I have yet to see a single article that brings up this volatile “if you’re not with us, then you’re against us” mentality that the Flag Smashers share with just about every other extremist group on the planet, and how it prevents them from being actual public champions. It does showcase this as a negative trait in John Walker, but not in Karli. The ends don’t justify the means just because you agree with one set of ends but not the other.


One intriguing takeaway is that, in how the show is framed thus far, it increasingly demonstrates that Zemo might have been right all along. The more power a person has, the more out of touch they risk becoming with ordinary humans. Gods are only as benevolent as they choose to be, and as the show reveals, even the most well-meaning gods can fall from grace when faced with mortals who don’t adhere to their holy words. Zemo is the only one with enough conviction to destroy the Super-Soldier serum if given the chance, rather than taking it for himself. In this way, he’s one of the only characters who’s not a hypocrite. He is exactly what he claims to be – a villain, yes, but one who stays true to his convictions. Can any other character in the show say the same?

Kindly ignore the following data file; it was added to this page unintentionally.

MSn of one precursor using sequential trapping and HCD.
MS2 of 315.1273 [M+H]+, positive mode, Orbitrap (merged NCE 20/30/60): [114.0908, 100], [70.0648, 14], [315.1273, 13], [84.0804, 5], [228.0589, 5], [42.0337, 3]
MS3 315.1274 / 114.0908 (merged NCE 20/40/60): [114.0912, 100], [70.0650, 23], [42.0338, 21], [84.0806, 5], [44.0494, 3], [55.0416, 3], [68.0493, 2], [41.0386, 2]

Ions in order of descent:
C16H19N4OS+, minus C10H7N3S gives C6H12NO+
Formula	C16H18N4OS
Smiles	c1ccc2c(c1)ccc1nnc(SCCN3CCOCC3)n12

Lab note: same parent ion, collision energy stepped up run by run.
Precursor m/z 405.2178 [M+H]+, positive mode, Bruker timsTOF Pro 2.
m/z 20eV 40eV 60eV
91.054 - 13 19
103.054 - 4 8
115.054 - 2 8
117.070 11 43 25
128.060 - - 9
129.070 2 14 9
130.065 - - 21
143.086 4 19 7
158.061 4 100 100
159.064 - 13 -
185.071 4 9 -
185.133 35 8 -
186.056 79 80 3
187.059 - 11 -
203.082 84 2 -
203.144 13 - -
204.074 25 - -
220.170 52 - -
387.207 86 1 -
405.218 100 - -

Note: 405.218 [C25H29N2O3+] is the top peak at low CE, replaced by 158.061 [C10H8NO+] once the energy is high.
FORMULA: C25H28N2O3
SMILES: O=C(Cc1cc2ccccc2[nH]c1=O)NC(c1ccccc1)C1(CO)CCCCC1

It’ll be interesting to see where the storylines go. Will John Walker simply become a cartoon villain as the current path indicates? Will Karli be sainted despite her unforgivable actions? Will Sam fall in line with the Flag Smashers, only to become their Captain America? Will Zemo be proven wrong about true heroes in our midst? Will Bucky end up a sidekick to the new Cap and repeat history? Or will the show risk giving as nuanced and complex an ending to all of them as great characters deserve? Only time will tell.

Neil Chase is an award-winning screenwriter, novelist, story coach, and actor from Edmonton, Canada. Follow on Facebook (@neilchasefilm) and Instagram (@neilchasefilm).